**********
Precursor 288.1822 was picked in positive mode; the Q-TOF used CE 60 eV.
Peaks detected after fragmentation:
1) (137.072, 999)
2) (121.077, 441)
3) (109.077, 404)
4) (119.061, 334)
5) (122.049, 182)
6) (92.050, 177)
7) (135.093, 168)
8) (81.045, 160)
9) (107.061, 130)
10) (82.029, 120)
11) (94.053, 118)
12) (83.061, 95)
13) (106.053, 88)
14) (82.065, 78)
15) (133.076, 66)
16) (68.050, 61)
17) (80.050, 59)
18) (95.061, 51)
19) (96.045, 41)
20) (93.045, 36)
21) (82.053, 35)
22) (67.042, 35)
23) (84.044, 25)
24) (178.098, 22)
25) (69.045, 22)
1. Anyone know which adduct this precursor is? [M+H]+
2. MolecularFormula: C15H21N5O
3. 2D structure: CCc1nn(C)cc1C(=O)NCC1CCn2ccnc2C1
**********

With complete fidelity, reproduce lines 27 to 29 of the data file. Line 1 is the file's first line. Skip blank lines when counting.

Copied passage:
25) (69.045, 22)
1. Anyone know which adduct this precursor is? [M+H]+
2. MolecularFormula: C15H21N5O